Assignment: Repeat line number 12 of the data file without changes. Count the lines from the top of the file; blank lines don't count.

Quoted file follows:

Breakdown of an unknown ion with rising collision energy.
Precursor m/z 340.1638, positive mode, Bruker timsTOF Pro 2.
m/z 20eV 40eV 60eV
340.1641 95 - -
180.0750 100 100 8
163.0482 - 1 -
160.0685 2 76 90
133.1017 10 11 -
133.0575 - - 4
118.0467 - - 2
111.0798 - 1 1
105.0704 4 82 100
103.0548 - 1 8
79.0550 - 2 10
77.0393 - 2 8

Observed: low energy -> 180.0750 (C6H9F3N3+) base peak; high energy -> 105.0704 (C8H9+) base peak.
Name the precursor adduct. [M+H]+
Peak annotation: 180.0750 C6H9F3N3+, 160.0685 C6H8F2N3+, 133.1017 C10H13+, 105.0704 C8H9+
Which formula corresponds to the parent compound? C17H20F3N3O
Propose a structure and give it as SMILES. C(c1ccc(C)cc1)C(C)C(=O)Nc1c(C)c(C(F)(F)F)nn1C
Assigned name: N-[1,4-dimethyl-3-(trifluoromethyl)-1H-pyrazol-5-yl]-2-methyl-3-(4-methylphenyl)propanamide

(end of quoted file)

105.0704 4 82 100